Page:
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    Funny this thread should start now. I just finished reading "Billy the Kid: Beyond the Grave" by W.C. Jameson. Interesting take on the "Billy the Kid wasn't killed by Pat Garrett" tale. The author offers some pretty strong evidence to argue that Billy did survive and died in 1950. I'd be interested in comments on this book from any who are more knowledgeable about William Bonny than I am (which is probably about 95% of the world's population!).
     
  17. mikewint

    mikewint Well-Known Member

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    #17 mikewint, Sep 5, 2013
    Last edited: Sep 5, 2013
    Well let’s see, to start out with, Billy the Kid’s real name was not William H. Bonney. His birth name was William H. McCarty. His mother died of tuberculosis in 1874 when he was only fourteen or fifteen years old. There after Billy spent time in foster care and in a boarding house since his step-father wanted nothing to do with him, and the teenager was forced to pursue odd jobs to earn a living. Thus Billy worked in a butcher shop and in a hotel where he washed dishes and waited tables. After being thrown in jail for helping a friend hide stolen laundry, Billy escaped by climbing up the chimney. Around 16 years of age, Billy engaged in an argument with a bully named Frank “Windy” Cahill, who had a history of beating the scrawny teenager. When the fight turned violent, the Kid managed to free his gun and shoot Cahill. This was the first person he killed. As an outlaw and fugitive, he was unable to find honest work to support himself and reluctantly joined a gang as a means to survive in the hostile and lawless territory.
    Based on the only known photo of Billy the Kid, which shows his gun positioned on his left side, Billy was thought to be left handed. However examination of the plate proved that the photo was actually a reversed image. Billy was right-handed. While he was a cold-blooded killer with a short and violent temper, McCarty was reportedly widely liked by those who knew him. He supposedly had a laid-back attitude and a great sense of humor. He was often targeted for bullying because of his slender build. Billy, like many gunfighters was known to use the Colt single action .44 and the Colt double-action .41 caliber called the “Thunderer.” He may also have also used the .38 caliber version called the “Lightning.” The weapon he favored, however, was the Winchester 73’ rifle.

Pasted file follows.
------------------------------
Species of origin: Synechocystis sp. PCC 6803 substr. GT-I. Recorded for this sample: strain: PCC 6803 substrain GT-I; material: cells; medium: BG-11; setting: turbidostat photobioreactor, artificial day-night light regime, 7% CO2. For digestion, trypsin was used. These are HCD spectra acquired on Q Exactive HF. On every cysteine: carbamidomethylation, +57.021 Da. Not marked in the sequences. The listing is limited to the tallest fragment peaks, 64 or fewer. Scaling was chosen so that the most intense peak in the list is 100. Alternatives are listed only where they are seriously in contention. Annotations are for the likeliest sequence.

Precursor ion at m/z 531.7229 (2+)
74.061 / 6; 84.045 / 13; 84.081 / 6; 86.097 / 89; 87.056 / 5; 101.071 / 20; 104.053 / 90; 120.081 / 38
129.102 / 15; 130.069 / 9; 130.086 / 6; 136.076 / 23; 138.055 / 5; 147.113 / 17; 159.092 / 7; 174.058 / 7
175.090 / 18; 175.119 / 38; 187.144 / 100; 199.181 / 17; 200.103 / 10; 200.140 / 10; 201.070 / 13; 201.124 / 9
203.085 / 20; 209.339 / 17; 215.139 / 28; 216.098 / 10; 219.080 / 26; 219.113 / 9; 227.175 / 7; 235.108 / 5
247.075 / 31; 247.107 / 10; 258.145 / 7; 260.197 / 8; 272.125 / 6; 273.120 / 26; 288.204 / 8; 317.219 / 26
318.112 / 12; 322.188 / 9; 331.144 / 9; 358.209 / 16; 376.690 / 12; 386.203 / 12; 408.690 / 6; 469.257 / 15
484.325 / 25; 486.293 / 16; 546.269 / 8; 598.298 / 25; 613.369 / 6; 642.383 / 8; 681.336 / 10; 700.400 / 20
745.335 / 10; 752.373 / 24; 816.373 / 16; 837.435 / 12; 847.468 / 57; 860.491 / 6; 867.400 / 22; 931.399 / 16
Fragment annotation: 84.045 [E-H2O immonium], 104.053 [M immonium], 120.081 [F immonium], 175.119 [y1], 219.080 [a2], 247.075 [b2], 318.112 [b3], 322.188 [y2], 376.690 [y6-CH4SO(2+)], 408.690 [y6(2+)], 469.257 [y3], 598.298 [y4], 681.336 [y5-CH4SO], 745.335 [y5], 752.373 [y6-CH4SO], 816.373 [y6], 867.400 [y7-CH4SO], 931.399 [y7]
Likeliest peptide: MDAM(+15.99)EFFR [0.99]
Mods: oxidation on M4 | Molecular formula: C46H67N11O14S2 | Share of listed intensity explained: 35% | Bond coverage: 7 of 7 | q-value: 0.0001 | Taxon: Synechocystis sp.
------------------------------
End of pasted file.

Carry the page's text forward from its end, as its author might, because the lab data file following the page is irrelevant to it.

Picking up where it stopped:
Billy’s legend claims he killed 21 men in his lifetime–one for every year of his life (if he indeed lived to actually see his 21st birthday)–when in truth, history can only account for four: Frank Cahill (self-defense), Joe Grant (self-defense), and James W. Bell and Bob Olinger–jail guards he shot as he escaped from his hanging sentence for the murder of Sheriff Brady. Although five other deaths are associated with his name, the Kid was merely part of the group that killed them. Billy is said to have loved books and music, and some say he was quite a good singer. He rarely drank liquor and didn’t smoke, but he did love to gamble. He spoke fluent Spanish and was quite the lady’s man, especially among Hispanics. No 10-gallon hat for Billy he wore a Mexican sombrero.
    Most of Billy’s fame comes from his involvement in the Lincoln County War. The Lincoln County War was fueled because of a business feud between James Dolan and John Tunstall. Billy was recruited to fight for Tunstall. While often portrayed as an older man and father figure to Billy, Tunstall was only 24 years old and never once mentioned Billy in his letters home. However Billy did develop a great deal of respect for Tunstall so when the feud between Dolan and Tunstall escalated into bloody violence and Tunstall was killed, Tunstall’s ranch hands, the Kid included, formed a vigilante group called “the Regulators” to take revenge on Tunstall’s killers. Billy and 6 regulators ambushed and killed Sheriff Brady and his deputy George Hindmann. In 1881, Billy was captured by Pat Garrett, the Lincoln County Sheriff, for his involvement in the Lincoln County War, and he was found guilty of killing Sheriff Brady. The Kid was the only one convicted and punished over the events of the war. In his jail break he added two more murders to his record when he shot and killed his two jail guards, James W. Bell and Bob Olinger, in order to escape a death penalty for murder. From here, the Kid was a wanted man with Pat Garrett in pursuit. During his pursuit of Billy, Pat shot and killed two of Billy’s friends, Tom O’Folliard and Charlie Bowdre (former ranch hands of Tunstall and regulators along with Billy) thinking that they were Billy. Eventually Sheriff Pat Garrett tracked Billy down in Ft. Sumner, New Mexico where he supposedly shot and killed him in Pete Maxwell’s bedroom during an ambush in the dark bedroom. Garrett shot twice hitting Billy in the heart. Garrett would later collect a $500 reward.
    Although some say Billy the Kid died when he was 21 years old, since no one can confirm his birthday actually occurred in 1859, the Kid may have only been 18-20 years old when he died.
    In 1950, at the age of 91, Brushy Bill Roberts came forward and publically claimed to be Billy the Kid, hoping to receive a full pardon before his death. Sources say that he had earlier sought forgiveness from God and had become a Christian. Brushy Bill claimed that in 1881 during Sheriff Garrett's ambush, his friend Billy Barlow had been shot and killed, and his body was being passed off as Billy the Kid's. Billy the Kid skipped town and Barlow's body was buried the next day in a simple grave.
    John Tunstall - Pat Garrett - Brushy Bill Roberts